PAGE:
Ugenti-Rita introduced another piece of election-related legislation, one that weakens the power the Secretary of State has in overseeing elections. The longtime senator claims that Hobbs’ changes to the elections manual is an authoritative overstep, and wants to put the manual under the purview of the Governor’s Regulatory Review Council (NRGC).
“This is rulemaking,” Ugenti-Rita said in a Capitol Media Services report. “That has to be something that’s done at the Legislature.”
The NRGC is made up of officials appointed by the Governor, and its decisions are subject to public hearings. Under Ugenti-Rita’s bill, changes made by the Secretary of State would be sent to the NRGC for review and then approved by the Governor. Currently, any changes are sent directly to the Governor and state Attorney General for approval. The change would signal a significant shift in authority over election procedures from the Secretary of State to the office of the Governor.
But Ugenti-Rita isn’t the only legislator advocating for stricter voting laws.
3. Seven items taken off of approved identification list for polling places
Rep. Kelly Townsend (R-Mesa) filed a bill that would prevent voters from using utility bills, bank or credit union statements, their vehicle registration, vehicle insurance card or school ID cards as proof of identification at polling places.
Rep. Athena Salman (D-Tempe), who attempted to have the voting age lowered to 16 in 2017, said removing student IDs from the approved identification list is an “unnecessary attack on young voters.” State law requires voting IDs to have the voter’s physical address printed on it, which is not the case for most schools in the state.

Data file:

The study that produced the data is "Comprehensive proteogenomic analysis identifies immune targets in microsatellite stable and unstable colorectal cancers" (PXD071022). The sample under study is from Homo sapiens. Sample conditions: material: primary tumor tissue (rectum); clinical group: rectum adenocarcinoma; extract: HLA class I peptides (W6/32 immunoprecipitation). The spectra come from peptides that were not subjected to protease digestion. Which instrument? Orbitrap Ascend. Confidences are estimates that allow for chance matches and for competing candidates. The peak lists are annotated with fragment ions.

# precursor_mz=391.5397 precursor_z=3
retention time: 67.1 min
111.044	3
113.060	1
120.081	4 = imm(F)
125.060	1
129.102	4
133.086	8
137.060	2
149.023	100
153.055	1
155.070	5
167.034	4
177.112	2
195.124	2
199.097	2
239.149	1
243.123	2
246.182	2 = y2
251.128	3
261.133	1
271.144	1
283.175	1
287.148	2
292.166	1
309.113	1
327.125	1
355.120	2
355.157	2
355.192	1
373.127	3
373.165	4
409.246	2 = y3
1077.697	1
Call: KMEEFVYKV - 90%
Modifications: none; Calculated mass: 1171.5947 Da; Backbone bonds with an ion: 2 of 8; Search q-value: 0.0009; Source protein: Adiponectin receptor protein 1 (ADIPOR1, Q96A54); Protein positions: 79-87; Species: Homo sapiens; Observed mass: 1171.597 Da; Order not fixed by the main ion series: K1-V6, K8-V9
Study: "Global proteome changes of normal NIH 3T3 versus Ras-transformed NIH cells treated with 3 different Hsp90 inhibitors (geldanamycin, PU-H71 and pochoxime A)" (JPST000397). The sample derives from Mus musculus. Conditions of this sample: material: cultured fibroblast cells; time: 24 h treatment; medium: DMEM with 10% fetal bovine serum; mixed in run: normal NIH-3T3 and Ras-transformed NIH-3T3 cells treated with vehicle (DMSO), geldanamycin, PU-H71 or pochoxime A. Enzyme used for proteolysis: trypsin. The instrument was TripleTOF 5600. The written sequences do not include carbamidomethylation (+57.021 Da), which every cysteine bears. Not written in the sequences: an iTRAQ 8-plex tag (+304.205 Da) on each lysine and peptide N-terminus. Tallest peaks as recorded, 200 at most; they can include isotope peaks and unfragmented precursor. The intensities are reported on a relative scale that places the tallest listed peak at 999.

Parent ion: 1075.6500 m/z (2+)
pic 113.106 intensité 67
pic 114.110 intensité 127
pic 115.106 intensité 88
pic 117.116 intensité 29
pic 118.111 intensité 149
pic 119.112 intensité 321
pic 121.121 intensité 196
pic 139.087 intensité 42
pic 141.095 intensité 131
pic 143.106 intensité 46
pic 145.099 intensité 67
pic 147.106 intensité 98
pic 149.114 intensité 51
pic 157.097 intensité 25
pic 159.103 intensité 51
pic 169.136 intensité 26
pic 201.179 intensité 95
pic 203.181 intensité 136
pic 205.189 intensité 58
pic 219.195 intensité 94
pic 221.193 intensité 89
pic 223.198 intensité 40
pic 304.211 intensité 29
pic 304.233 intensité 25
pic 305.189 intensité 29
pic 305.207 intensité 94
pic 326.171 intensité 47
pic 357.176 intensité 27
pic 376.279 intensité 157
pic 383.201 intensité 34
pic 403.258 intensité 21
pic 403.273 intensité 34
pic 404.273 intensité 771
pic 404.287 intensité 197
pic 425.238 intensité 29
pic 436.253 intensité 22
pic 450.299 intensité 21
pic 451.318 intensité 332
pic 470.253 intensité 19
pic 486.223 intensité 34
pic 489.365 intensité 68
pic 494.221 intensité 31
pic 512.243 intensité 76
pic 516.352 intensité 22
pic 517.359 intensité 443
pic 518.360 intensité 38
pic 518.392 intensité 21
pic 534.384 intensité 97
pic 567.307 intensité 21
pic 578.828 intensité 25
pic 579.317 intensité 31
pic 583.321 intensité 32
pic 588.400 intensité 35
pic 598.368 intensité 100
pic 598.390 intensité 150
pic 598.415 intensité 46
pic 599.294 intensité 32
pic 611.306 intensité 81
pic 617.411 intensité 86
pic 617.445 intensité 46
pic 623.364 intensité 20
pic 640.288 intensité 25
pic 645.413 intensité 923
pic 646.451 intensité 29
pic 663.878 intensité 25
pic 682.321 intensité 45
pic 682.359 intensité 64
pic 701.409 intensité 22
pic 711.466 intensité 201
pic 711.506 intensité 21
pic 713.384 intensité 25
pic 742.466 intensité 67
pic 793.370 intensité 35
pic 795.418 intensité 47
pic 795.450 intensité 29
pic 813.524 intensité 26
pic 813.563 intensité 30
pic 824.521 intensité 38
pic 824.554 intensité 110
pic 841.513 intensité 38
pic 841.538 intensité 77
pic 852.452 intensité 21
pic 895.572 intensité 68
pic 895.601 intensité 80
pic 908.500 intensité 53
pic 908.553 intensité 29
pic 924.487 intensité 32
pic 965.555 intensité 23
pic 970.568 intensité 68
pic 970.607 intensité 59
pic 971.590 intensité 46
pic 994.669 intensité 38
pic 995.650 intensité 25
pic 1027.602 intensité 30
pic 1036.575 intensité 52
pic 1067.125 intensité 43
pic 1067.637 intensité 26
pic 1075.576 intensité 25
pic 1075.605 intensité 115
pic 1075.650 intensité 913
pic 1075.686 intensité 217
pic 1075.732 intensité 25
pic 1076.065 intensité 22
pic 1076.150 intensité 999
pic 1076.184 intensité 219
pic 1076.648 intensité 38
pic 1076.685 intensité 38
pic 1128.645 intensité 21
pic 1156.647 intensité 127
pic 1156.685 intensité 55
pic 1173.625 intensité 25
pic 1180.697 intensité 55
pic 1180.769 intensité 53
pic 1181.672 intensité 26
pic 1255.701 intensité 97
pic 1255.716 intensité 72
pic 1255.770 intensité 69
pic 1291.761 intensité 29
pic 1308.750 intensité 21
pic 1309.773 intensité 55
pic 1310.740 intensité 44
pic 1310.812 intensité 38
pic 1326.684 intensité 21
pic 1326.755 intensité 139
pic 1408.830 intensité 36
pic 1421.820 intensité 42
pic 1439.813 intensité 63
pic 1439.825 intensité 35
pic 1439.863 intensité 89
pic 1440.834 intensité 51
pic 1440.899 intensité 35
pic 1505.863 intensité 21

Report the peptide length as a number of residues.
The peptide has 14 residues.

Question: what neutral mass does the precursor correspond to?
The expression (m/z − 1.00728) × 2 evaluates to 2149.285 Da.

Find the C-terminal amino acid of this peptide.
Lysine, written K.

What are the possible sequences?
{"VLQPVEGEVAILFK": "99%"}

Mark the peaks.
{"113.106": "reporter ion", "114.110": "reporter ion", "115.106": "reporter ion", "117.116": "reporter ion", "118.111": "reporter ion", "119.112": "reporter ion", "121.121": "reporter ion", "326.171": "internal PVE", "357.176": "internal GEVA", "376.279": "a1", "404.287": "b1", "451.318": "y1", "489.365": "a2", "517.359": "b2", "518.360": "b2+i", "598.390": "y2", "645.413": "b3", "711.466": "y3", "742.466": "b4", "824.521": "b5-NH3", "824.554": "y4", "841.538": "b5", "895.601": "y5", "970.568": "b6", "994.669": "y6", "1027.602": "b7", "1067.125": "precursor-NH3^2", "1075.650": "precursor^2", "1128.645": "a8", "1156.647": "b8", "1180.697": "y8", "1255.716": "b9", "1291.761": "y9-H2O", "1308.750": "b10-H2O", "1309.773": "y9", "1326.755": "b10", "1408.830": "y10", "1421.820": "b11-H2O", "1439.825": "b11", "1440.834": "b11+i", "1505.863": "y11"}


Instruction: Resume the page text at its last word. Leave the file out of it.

However, while lawmakers like Ugenti-Rita and Townsend are hoping to minimize options for voters, the Arizona Advocacy Network’s (AZAN) recently-announced ballot initiative seeks to increase access to voting and add transparency to the state’s elections.
4. A new approach at clean and fair elections
The AZAN’s initiative, known as the Fair Elections Act, would trigger the following changes in Arizona’s elections:
- Offer automatic voter registration through the Arizona Motor Vehicle Division.
- Remove requirement to be registered to vote 29 days before election and allow citizens to register and vote on Election Day.
- Remove requirement for all mail-in ballots to be received by Election Day, instead allowing them to be mailed as late as the date of the election.
- Extend hours for polling places to begin the Monday before Election Day.
- Lower limits on campaign donations for all non-federal candidates.
- Increase funding for Clean Elections Commission.
- Provide tax-funded vouchers to registered voters to be used for donations to candidates.
- Prohibit lawmakers from receiving gifts from lobbyists worth more than $20.
- Ban legislators from lobbying for two years after leaving office.
The AZAN is relying partially on volunteers to collect signatures, and will need to collect 237,645 signatures by July 2 to qualify for the ballot in November 2020 – leaving the door open for potential legal troubles if Ugenti-Rita or Townsend’s bills become law by the time the legislative session ends in March.